The first part of Deuteronomy 15 mentions the seven-year release. God placed this and other things within the legal system of the Law of Moses. The seven-year release and the year of jubile,[iii] in at least one of their effects, helped the poor and needy. These events recalibrated the scale to recreate just weights and balances and at least temporary relief. Verse 5 of Deuteronomy 15 suggests faithful adherence to these principles would fulfill that purpose.[iv] Yet God knew Israel would disobey the law of God, and that the poor would never cease out of the land. Verse 11 acknowledges that. It is a bare statement of fact, and makes inexcusable the attempt to excuse oneself from helping the poor and needy on prior grounds (verses 1-6). But for the nature of man, which we always have with us, poverty might be eradicated. So, like our sin nature, the poor we always have with us also.

[i] The Pulpit Commentary states, “This statement [v. 11] is not inconsistent with that in ver. 4, for there it is the prevention of poverty by not dealing harshly with the poor that is spoken of; here it is the continuance of occasion for the relief of the poor that is referred to.” John Gill says, “There would be always such objects to exercise their charity and beneficence towards, John 12:8, which is no contradiction to Deuteronomy 15:4 for had they been obedient to the laws of God, they would have been so blessed that there would have been none; so the Targums; but he foresaw that they would not keep his commands, and so this would be the case, and which he foretells that they might expect it, and do their duty to them, as here directed…”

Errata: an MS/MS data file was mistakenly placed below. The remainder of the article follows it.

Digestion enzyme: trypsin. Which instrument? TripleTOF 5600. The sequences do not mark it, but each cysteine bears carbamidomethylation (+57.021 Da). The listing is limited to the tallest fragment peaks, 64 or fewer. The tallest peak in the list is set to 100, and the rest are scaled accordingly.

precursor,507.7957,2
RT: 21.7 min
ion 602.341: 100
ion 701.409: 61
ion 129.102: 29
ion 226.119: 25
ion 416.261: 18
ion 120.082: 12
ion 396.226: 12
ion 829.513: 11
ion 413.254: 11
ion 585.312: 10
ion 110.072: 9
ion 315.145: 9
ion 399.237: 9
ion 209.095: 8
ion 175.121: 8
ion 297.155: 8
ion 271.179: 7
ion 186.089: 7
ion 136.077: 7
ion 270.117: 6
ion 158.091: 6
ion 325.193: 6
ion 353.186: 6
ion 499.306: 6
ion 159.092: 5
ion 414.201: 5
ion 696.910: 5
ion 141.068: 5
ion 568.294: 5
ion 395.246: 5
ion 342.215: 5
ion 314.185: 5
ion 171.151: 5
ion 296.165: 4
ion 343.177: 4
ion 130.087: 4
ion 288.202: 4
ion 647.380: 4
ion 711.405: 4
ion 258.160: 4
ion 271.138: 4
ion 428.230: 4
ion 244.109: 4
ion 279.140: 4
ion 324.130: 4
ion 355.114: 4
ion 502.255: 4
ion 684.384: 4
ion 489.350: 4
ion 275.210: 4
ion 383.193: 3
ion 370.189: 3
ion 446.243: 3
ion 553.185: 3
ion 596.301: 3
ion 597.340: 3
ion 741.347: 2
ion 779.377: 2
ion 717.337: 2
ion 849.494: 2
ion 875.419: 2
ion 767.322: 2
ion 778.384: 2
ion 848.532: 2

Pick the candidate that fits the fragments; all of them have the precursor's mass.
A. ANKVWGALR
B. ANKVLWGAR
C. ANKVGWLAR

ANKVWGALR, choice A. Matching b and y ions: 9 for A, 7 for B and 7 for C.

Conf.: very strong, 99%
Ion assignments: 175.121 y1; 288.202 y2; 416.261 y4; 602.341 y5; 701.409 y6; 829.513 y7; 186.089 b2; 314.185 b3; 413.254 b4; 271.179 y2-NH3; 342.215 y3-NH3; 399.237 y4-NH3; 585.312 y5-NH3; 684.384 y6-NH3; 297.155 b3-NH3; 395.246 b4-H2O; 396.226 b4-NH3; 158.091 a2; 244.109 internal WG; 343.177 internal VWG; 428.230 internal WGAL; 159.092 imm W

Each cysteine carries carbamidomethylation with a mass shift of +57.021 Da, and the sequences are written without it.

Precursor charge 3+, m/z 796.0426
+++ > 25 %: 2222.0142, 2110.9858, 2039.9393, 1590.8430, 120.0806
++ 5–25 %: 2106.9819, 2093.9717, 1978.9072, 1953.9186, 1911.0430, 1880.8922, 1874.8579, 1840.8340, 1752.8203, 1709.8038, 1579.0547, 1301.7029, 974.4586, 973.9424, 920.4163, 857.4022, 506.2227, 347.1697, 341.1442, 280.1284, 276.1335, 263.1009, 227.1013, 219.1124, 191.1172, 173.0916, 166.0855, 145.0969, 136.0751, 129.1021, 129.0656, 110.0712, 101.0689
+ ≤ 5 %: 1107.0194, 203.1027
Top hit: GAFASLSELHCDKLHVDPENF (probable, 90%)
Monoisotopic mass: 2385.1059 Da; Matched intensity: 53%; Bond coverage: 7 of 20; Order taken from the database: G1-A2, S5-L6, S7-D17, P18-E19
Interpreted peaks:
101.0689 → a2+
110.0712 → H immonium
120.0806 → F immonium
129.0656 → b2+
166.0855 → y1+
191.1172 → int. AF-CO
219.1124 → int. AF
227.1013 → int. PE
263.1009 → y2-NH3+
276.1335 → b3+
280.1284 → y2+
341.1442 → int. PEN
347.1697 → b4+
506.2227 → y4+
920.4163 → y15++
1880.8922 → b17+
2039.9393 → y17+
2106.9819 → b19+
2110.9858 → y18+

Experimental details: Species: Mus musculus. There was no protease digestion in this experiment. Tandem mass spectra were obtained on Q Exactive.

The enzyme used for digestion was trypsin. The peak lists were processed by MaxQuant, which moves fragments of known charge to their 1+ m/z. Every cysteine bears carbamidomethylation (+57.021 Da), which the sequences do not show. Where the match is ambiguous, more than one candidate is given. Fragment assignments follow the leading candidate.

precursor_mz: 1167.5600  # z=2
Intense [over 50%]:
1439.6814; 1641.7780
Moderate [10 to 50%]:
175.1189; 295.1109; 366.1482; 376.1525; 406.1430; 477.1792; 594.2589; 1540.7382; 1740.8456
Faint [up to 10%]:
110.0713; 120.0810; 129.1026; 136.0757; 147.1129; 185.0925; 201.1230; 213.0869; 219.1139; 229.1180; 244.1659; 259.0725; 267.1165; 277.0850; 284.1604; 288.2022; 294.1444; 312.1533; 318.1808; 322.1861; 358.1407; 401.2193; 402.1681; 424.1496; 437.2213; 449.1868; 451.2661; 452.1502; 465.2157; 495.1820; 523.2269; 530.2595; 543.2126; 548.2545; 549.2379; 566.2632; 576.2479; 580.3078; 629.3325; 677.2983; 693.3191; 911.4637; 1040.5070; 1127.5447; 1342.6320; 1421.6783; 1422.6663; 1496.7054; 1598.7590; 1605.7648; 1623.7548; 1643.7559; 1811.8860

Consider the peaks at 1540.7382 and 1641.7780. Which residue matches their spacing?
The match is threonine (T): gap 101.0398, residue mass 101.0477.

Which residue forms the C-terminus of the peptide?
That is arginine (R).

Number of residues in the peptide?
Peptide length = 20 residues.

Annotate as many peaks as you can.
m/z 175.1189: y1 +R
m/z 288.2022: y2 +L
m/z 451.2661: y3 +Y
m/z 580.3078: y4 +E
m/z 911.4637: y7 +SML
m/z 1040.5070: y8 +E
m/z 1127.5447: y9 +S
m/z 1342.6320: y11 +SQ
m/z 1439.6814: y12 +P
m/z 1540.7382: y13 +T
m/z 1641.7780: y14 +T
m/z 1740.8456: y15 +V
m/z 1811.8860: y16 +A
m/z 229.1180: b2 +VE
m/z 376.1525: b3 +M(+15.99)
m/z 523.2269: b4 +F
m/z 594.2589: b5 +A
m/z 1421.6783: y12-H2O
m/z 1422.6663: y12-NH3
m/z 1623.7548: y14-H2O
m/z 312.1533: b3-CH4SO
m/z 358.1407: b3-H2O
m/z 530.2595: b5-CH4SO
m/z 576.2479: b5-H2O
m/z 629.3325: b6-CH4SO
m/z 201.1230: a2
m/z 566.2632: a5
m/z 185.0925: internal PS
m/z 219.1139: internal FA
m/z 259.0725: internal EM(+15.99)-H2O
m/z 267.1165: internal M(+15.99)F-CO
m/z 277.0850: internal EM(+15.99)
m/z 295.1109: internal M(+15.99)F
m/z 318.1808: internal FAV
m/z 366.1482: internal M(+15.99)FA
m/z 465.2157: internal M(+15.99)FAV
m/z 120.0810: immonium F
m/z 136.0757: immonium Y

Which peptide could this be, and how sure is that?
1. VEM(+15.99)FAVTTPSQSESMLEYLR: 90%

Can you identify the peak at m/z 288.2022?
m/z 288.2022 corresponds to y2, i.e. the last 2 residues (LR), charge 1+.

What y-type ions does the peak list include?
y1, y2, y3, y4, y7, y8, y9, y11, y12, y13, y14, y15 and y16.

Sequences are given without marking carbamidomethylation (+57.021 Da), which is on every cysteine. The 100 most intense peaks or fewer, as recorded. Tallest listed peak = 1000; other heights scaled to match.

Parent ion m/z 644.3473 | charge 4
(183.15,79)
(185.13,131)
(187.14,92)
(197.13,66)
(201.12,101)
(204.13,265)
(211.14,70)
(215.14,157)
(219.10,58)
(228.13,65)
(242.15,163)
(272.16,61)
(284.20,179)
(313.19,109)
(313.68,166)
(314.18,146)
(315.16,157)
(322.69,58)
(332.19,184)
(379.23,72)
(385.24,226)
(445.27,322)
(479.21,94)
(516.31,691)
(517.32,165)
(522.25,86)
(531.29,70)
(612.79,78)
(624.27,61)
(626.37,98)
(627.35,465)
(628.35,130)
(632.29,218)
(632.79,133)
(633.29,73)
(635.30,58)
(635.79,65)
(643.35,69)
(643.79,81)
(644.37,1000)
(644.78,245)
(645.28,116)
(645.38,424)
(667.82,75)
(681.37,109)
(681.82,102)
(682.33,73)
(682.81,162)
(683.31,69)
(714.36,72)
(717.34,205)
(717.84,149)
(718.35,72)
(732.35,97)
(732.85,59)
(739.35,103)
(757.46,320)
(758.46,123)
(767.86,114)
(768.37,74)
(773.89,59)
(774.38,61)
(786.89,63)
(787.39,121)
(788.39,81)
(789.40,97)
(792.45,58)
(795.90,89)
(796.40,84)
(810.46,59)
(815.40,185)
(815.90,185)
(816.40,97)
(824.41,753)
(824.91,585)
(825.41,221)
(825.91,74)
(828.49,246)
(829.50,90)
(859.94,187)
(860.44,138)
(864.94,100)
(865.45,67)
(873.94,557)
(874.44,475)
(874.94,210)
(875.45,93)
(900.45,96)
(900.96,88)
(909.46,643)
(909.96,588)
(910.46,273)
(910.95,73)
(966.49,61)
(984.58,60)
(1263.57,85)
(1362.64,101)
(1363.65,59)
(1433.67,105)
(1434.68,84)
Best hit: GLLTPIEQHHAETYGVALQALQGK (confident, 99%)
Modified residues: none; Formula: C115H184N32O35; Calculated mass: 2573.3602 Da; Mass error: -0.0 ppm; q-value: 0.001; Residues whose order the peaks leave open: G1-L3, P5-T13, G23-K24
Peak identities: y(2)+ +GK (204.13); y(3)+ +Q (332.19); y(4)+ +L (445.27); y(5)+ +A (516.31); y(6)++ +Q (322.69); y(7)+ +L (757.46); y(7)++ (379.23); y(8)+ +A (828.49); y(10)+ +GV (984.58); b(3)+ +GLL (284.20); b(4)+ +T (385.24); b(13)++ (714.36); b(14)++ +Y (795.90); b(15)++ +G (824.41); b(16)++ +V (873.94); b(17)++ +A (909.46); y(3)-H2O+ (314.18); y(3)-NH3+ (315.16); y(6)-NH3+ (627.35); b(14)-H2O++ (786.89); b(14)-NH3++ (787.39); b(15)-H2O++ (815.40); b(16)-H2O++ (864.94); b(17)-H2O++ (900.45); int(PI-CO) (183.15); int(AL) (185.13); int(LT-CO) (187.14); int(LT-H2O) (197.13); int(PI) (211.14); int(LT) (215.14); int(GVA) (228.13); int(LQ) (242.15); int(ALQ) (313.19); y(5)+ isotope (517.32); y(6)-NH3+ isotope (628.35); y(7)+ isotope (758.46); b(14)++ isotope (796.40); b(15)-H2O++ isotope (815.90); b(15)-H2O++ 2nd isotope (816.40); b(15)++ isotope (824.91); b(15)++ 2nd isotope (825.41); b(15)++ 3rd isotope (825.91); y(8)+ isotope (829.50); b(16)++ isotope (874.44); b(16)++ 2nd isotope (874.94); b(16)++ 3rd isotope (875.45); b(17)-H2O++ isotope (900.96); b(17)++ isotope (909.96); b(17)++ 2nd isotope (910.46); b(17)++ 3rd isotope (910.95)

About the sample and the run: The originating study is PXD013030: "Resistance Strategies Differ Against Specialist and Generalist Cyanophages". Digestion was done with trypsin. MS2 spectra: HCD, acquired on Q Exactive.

[ii] Though the Levites did not have a political division of land, they received cities and land within the divisions of the other tribes.
[iv] There is difference of opinion whether the seven-year release meant a permanent release from the debt, or a year-long release for relief and rest from the debt. In comparison, the release of the land itself was only for the year, and was brought back into cultivation the next year (Cf. Exodus 23:10-11). Regardless, I don’t think the seven-year release or the year of jubile can be used to support the redistribution of wealth ideas that some think should be by secular governments. For example, the jubile return of the land was a fact known and accounted for in business dealings. The land could not, according to the Law of Moses, be sold in perpetuity (Cf. Leviticus 25:23-24). Most proposed current ideas for redistribution of wealth to alleviate “social injustice” would just create a different social injustice.

Wednesday, August 14, 2019

The Least of These

Kevin DeYoung on Matthew 25:31-46